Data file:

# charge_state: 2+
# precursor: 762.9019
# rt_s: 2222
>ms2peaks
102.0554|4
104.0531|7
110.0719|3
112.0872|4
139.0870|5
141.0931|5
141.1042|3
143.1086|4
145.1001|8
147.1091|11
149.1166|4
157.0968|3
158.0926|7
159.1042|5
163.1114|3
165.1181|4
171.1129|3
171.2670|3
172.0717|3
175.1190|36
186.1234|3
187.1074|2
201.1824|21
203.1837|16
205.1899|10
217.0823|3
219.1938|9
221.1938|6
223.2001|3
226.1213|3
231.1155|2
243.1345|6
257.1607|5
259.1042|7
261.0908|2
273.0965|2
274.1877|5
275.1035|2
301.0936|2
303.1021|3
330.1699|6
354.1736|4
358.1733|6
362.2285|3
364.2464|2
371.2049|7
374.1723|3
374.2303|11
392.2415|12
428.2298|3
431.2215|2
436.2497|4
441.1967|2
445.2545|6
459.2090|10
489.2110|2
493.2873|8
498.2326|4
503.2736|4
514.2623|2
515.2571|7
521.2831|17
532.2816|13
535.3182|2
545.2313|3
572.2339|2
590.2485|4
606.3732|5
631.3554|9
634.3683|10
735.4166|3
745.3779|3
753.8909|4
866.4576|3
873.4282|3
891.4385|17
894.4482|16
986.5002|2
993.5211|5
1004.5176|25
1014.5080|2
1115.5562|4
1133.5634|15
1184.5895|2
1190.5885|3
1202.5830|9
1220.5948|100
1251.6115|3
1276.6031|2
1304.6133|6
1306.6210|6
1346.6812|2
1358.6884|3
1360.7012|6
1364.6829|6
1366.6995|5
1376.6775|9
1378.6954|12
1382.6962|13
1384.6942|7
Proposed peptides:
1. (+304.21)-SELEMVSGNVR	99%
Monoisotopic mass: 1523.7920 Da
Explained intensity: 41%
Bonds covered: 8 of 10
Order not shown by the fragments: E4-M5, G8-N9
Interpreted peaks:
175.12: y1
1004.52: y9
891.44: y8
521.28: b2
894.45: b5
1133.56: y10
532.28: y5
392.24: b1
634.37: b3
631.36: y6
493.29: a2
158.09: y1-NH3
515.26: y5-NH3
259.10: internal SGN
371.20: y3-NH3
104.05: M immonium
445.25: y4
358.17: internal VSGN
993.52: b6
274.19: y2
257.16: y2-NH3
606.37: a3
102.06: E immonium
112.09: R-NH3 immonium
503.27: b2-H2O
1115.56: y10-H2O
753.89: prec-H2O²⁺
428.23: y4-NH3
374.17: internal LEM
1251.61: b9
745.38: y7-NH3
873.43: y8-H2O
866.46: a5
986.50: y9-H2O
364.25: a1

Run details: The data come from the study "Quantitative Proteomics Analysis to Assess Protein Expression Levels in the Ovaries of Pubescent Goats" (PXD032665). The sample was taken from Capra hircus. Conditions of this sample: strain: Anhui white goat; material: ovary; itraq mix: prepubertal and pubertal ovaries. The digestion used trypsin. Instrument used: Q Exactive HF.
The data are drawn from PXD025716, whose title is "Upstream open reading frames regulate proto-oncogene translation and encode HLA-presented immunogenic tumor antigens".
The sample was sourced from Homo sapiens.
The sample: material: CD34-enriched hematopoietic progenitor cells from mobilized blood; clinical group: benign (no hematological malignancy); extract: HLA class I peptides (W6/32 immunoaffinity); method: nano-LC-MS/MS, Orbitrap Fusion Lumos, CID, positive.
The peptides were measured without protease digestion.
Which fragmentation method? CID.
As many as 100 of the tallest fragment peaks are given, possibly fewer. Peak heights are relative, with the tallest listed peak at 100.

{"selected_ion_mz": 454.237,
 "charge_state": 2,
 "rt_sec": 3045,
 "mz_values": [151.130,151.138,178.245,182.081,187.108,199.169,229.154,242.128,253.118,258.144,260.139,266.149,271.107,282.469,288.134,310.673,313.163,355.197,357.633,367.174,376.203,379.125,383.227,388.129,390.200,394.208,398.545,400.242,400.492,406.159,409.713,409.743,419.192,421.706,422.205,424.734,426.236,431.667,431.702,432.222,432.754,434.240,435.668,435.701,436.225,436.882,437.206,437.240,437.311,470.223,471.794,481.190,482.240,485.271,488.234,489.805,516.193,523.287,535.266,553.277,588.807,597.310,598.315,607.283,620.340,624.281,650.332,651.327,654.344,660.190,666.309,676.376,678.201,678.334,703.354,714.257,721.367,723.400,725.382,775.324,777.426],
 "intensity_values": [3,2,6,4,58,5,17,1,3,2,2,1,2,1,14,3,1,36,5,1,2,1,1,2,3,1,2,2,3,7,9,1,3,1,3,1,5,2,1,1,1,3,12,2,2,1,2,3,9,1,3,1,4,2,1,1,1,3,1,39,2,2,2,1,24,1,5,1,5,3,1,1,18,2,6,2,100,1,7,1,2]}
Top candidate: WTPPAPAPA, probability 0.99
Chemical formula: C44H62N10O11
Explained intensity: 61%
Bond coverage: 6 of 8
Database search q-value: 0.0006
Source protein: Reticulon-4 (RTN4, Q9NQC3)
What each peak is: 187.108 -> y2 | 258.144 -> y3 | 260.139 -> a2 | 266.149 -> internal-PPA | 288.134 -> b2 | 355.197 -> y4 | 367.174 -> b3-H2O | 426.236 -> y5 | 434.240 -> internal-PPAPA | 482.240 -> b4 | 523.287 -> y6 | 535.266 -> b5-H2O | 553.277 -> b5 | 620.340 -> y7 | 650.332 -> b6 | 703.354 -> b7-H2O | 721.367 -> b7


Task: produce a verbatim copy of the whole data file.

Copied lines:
# charge_state: 2+
# precursor: 762.9019
# rt_s: 2222
>ms2peaks
102.0554|4
104.0531|7
110.0719|3
112.0872|4
139.0870|5
141.0931|5
141.1042|3
143.1086|4
145.1001|8
147.1091|11
149.1166|4
157.0968|3
158.0926|7
159.1042|5
163.1114|3
165.1181|4
171.1129|3
171.2670|3
172.0717|3
175.1190|36
186.1234|3
187.1074|2
201.1824|21
203.1837|16
205.1899|10
217.0823|3
219.1938|9
221.1938|6
223.2001|3
226.1213|3
231.1155|2
243.1345|6
257.1607|5
259.1042|7
261.0908|2
273.0965|2
274.1877|5
275.1035|2
301.0936|2
303.1021|3
330.1699|6
354.1736|4
358.1733|6
362.2285|3
364.2464|2
371.2049|7
374.1723|3
374.2303|11
392.2415|12
428.2298|3
431.2215|2
436.2497|4
441.1967|2
445.2545|6
459.2090|10
489.2110|2
493.2873|8
498.2326|4
503.2736|4
514.2623|2
515.2571|7
521.2831|17
532.2816|13
535.3182|2
545.2313|3
572.2339|2
590.2485|4
606.3732|5
631.3554|9
634.3683|10
735.4166|3
745.3779|3
753.8909|4
866.4576|3
873.4282|3
891.4385|17
894.4482|16
986.5002|2
993.5211|5
1004.5176|25
1014.5080|2
1115.5562|4
1133.5634|15
1184.5895|2
1190.5885|3
1202.5830|9
1220.5948|100
1251.6115|3
1276.6031|2
1304.6133|6
1306.6210|6
1346.6812|2
1358.6884|3
1360.7012|6
1364.6829|6
1366.6995|5
1376.6775|9
1378.6954|12
1382.6962|13
1384.6942|7
Proposed peptides:
1. (+304.21)-SELEMVSGNVR	99%
Monoisotopic mass: 1523.7920 Da
Explained intensity: 41%
Bonds covered: 8 of 10
Order not shown by the fragments: E4-M5, G8-N9
Interpreted peaks:
175.12: y1
1004.52: y9
891.44: y8
521.28: b2
894.45: b5
1133.56: y10
532.28: y5
392.24: b1
634.37: b3
631.36: y6
493.29: a2
158.09: y1-NH3
515.26: y5-NH3
259.10: internal SGN
371.20: y3-NH3
104.05: M immonium
445.25: y4
358.17: internal VSGN
993.52: b6
274.19: y2
257.16: y2-NH3
606.37: a3
102.06: E immonium
112.09: R-NH3 immonium
503.27: b2-H2O
1115.56: y10-H2O
753.89: prec-H2O²⁺
428.23: y4-NH3
374.17: internal LEM
1251.61: b9
745.38: y7-NH3
873.43: y8-H2O
866.46: a5
986.50: y9-H2O
364.25: a1

Run details: The data come from the study "Quantitative Proteomics Analysis to Assess Protein Expression Levels in the Ovaries of Pubescent Goats" (PXD032665). The sample was taken from Capra hircus. Conditions of this sample: strain: Anhui white goat; material: ovary; itraq mix: prepubertal and pubertal ovaries. The digestion used trypsin. Instrument used: Q Exactive HF.
The data are drawn from PXD025716, whose title is "Upstream open reading frames regulate proto-oncogene translation and encode HLA-presented immunogenic tumor antigens".
The sample was sourced from Homo sapiens.
The sample: material: CD34-enriched hematopoietic progenitor cells from mobilized blood; clinical group: benign (no hematological malignancy); extract: HLA class I peptides (W6/32 immunoaffinity); method: nano-LC-MS/MS, Orbitrap Fusion Lumos, CID, positive.
The peptides were measured without protease digestion.
Which fragmentation method? CID.
As many as 100 of the tallest fragment peaks are given, possibly fewer. Peak heights are relative, with the tallest listed peak at 100.

{"selected_ion_mz": 454.237,
 "charge_state": 2,
 "rt_sec": 3045,
 "mz_values": [151.130,151.138,178.245,182.081,187.108,199.169,229.154,242.128,253.118,258.144,260.139,266.149,271.107,282.469,288.134,310.673,313.163,355.197,357.633,367.174,376.203,379.125,383.227,388.129,390.200,394.208,398.545,400.242,400.492,406.159,409.713,409.743,419.192,421.706,422.205,424.734,426.236,431.667,431.702,432.222,432.754,434.240,435.668,435.701,436.225,436.882,437.206,437.240,437.311,470.223,471.794,481.190,482.240,485.271,488.234,489.805,516.193,523.287,535.266,553.277,588.807,597.310,598.315,607.283,620.340,624.281,650.332,651.327,654.344,660.190,666.309,676.376,678.201,678.334,703.354,714.257,721.367,723.400,725.382,775.324,777.426],
 "intensity_values": [3,2,6,4,58,5,17,1,3,2,2,1,2,1,14,3,1,36,5,1,2,1,1,2,3,1,2,2,3,7,9,1,3,1,3,1,5,2,1,1,1,3,12,2,2,1,2,3,9,1,3,1,4,2,1,1,1,3,1,39,2,2,2,1,24,1,5,1,5,3,1,1,18,2,6,2,100,1,7,1,2]}
Top candidate: WTPPAPAPA, probability 0.99
Chemical formula: C44H62N10O11
Explained intensity: 61%
Bond coverage: 6 of 8
Database search q-value: 0.0006
Source protein: Reticulon-4 (RTN4, Q9NQC3)
What each peak is: 187.108 -> y2 | 258.144 -> y3 | 260.139 -> a2 | 266.149 -> internal-PPA | 288.134 -> b2 | 355.197 -> y4 | 367.174 -> b3-H2O | 426.236 -> y5 | 434.240 -> internal-PPAPA | 482.240 -> b4 | 523.287 -> y6 | 535.266 -> b5-H2O | 553.277 -> b5 | 620.340 -> y7 | 650.332 -> b6 | 703.354 -> b7-H2O | 721.367 -> b7